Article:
The Palatine Chapel is a beautiful example of art, elegance and a perfect blend of various architectural styles. This royal chapel of the Norman kings of Sicily stands on the ground floor at the center of the Palazzo Reale in Palermo, southern Italy.
Roger II of Sicily, who started the construction of this chapel in 1132, took eight years to build this structure and even more to complete its decoration with mosaics and fine art. As a perfect example of Byzantine architecture, the chapel has three apses with six pointed arches (three on each side of the central nave) resting on recycled classical columns.
When visiting the chapel, one cannot help admiring the elegance of the mosaics of the chapel as they carve out figures in subtle color and luminance with elongated proportions and streaming draperies. The Byzantine artists have used the shimmering mosaics of the transept to illustrate scenes from the Acts of the Apostles.
Featuring Latin inscriptions, the rest of the mosaics are less impressive and cruder though they are more narrative and illustrative than transcendental. A few mosaics have a secular character and represent oriental flora and fauna.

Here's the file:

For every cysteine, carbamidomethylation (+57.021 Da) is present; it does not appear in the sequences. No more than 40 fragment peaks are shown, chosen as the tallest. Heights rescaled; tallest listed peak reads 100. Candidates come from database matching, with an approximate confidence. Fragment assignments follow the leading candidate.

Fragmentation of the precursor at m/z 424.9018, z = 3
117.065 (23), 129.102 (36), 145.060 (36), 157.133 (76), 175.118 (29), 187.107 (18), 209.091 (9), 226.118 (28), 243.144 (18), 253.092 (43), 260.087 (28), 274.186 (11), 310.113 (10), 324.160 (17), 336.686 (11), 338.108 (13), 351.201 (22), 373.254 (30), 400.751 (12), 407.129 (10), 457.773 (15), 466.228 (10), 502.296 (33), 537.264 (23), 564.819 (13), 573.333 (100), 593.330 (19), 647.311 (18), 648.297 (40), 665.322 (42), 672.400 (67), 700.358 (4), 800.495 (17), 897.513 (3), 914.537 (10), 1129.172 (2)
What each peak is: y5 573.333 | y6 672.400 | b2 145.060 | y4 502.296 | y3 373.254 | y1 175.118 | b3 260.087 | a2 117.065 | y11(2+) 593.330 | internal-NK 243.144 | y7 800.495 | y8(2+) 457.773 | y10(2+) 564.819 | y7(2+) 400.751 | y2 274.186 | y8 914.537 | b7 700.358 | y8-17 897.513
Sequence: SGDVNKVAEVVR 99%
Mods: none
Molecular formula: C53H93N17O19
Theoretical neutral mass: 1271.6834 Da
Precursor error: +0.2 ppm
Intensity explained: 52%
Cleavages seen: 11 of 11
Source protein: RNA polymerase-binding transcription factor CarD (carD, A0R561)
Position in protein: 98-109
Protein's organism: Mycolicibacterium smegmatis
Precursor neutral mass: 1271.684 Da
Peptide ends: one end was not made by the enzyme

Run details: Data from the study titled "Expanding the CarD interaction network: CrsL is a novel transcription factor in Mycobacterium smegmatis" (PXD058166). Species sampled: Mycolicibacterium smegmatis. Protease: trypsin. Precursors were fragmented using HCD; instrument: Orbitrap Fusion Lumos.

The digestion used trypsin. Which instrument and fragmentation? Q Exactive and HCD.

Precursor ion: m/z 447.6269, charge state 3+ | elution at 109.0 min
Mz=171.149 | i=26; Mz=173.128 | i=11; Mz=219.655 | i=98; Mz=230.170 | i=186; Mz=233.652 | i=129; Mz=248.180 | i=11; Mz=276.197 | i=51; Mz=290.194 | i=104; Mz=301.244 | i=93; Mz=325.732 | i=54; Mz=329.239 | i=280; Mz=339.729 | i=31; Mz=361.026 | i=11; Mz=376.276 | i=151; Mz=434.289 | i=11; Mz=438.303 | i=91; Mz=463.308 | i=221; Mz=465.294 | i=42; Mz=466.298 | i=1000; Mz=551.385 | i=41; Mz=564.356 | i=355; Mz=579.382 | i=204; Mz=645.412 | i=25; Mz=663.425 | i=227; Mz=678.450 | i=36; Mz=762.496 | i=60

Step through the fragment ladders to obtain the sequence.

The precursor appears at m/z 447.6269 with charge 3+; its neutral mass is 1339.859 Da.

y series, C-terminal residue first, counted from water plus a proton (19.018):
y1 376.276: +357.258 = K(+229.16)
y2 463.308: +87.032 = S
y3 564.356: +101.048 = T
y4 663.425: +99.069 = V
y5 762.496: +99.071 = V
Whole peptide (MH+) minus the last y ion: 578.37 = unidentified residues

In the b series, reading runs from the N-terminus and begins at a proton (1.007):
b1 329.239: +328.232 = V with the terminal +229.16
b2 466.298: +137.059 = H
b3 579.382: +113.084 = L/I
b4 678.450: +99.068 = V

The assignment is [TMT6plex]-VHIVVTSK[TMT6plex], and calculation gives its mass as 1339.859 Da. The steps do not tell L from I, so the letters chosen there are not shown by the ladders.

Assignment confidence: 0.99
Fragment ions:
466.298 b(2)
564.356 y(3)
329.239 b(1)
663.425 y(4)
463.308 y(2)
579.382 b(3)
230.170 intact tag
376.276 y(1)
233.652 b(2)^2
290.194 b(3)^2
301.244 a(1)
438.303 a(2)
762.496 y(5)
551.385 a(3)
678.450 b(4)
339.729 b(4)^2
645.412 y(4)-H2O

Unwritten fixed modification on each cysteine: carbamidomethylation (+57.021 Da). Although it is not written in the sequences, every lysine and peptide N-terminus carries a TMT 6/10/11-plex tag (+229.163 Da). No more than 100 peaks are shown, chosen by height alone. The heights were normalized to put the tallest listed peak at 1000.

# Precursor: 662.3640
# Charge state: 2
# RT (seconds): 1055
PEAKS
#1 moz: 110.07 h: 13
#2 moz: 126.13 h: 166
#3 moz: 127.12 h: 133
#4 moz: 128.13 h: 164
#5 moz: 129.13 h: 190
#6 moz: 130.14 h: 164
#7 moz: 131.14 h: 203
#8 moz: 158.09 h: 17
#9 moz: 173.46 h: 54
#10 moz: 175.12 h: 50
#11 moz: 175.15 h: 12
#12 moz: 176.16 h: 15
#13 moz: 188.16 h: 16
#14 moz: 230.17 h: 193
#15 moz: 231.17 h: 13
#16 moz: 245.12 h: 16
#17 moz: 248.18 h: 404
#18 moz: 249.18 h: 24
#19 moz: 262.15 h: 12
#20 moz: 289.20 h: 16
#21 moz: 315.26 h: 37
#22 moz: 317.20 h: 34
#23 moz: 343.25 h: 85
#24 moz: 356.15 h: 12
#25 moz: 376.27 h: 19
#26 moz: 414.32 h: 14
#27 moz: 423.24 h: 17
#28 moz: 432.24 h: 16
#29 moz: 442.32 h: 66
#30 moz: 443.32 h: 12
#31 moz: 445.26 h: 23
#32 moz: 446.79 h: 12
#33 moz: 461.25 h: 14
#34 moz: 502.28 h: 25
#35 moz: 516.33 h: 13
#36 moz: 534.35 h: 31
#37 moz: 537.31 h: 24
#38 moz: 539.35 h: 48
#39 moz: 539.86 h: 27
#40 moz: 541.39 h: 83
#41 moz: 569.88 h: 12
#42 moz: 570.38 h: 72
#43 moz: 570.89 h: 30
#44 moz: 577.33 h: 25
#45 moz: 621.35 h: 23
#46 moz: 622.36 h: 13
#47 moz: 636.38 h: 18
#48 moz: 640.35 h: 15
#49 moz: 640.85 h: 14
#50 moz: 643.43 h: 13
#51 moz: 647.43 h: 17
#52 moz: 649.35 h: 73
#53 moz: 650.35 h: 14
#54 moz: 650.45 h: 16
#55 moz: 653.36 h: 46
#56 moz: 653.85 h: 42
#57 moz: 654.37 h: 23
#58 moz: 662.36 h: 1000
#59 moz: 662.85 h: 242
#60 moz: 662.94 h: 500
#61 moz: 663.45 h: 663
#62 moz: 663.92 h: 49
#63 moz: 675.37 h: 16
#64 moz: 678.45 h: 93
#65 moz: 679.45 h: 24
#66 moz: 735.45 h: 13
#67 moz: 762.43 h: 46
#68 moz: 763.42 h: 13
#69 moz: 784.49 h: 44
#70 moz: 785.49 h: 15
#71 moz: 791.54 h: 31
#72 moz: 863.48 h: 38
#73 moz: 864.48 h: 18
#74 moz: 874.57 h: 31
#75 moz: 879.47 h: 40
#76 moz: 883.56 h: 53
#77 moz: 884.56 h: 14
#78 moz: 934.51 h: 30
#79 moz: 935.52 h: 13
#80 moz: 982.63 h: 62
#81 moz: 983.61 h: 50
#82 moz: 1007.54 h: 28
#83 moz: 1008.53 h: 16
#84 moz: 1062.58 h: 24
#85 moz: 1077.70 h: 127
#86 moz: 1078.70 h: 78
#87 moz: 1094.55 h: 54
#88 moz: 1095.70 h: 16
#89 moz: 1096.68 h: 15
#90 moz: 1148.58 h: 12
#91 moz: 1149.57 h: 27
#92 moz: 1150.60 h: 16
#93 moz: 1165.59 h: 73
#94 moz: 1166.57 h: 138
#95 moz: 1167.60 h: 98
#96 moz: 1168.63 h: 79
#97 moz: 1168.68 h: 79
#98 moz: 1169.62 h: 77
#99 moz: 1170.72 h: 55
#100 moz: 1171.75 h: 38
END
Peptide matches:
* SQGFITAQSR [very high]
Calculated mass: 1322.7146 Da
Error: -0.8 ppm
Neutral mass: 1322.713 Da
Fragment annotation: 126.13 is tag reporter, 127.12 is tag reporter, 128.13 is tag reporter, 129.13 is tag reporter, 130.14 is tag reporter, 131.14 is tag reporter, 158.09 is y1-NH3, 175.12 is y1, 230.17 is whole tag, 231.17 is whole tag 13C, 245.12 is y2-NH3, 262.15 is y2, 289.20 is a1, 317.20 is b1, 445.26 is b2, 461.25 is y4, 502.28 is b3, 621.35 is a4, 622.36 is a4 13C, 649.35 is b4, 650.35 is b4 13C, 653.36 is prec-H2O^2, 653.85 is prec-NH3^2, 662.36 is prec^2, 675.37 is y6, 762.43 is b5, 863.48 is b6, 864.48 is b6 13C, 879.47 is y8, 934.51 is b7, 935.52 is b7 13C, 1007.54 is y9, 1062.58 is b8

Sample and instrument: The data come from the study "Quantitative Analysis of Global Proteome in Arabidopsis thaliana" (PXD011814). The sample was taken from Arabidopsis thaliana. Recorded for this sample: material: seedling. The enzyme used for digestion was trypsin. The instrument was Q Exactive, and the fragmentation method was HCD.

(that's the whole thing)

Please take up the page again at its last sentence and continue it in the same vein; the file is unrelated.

The chapel is a unique structure in itself as it effortlessly combines various architectural styles, some of them being the Norman architecture in the door decor, the Arabic style in the arches and scripts adorning the roof, the Byzantine style in the dome and mosaics and depicting a typical Muslim design are the clusters of four eight-pointed stars arranged on the ceiling so as to form a Christian cross.
The chapel also takes pride in the Carolingian throne, a low stage for royal receptions, the balcony which allowed the king to view religious processions from above, the muqarnas ceiling which has been painted with many purely ornamental vegetal and zoomorphic designs along with scenes of daily life and many subjects that have not yet been explained.